The automotive industry plays a major economic role in Port Elizabeth, with General Motors and Volkswagen both having plants in the City. It is therefore not surprising that Comrade Mphumzi found employment at General Motors in Port Elizabeth in 1996 when he was just 21 years old. It was in 1999 that he was first elected as a shopsteward and very quickly rose to becoming a plant secretary at his workplace and a negotiator in the National Bargaining Forum for the auto manufacturing industry. From part time to full time shopsteward, Comrade Mphumzi was soon entrusted with leading over 30 000 auto workers within Numsa when he became the Chairperson of the Auto National Shopsteward Council in 2007. Since 2005 he has also represented Numsa in the General Motors world company council where representatives of all General Motor workplaces meet annually. While an excellent football striker, he is also known and admired among comrades for his ability to mobilise workers around industrial strike action.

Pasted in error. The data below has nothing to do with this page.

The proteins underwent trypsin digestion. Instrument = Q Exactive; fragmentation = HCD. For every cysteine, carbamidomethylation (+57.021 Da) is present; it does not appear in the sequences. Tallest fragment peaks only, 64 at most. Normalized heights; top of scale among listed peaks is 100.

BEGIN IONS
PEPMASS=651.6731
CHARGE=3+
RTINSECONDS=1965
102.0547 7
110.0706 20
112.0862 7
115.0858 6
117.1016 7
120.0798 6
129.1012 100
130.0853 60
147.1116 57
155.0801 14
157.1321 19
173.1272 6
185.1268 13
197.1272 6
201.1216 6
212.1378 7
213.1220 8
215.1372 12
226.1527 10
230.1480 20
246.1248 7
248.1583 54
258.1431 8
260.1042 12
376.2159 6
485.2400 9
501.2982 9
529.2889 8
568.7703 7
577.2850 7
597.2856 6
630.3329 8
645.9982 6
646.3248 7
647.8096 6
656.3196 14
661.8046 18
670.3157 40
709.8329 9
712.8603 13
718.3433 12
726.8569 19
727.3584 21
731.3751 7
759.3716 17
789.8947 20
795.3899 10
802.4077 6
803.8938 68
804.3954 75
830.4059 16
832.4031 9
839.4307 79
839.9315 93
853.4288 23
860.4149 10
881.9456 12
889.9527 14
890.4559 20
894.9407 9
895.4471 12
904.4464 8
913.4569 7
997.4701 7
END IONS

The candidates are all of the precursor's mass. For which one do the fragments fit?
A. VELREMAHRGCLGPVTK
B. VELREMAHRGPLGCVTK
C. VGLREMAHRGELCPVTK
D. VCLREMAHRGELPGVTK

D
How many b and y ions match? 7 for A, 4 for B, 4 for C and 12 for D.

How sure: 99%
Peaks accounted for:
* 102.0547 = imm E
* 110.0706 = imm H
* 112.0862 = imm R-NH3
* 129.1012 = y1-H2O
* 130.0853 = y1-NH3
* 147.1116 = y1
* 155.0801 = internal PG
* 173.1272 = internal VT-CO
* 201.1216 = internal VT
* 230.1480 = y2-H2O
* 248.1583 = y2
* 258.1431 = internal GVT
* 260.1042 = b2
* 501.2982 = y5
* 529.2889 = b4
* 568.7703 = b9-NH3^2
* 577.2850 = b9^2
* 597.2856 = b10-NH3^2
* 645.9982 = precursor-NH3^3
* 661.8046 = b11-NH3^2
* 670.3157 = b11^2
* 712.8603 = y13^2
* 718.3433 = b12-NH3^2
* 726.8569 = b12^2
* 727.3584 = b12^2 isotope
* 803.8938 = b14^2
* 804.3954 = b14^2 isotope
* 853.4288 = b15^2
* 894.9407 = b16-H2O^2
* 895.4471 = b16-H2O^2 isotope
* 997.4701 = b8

As treasurer he is known for his sound financial judgement and unwavering commitment to protecting workers hard earned money. The Numsa staff see him as a comrade of principle, who is incorruptible. While being a serious and formidable treasurer his is also fondly known as the union’s “Mr. Cool” and is well known for being the liveliest and most fun and engaging master of ceremonies at union social events.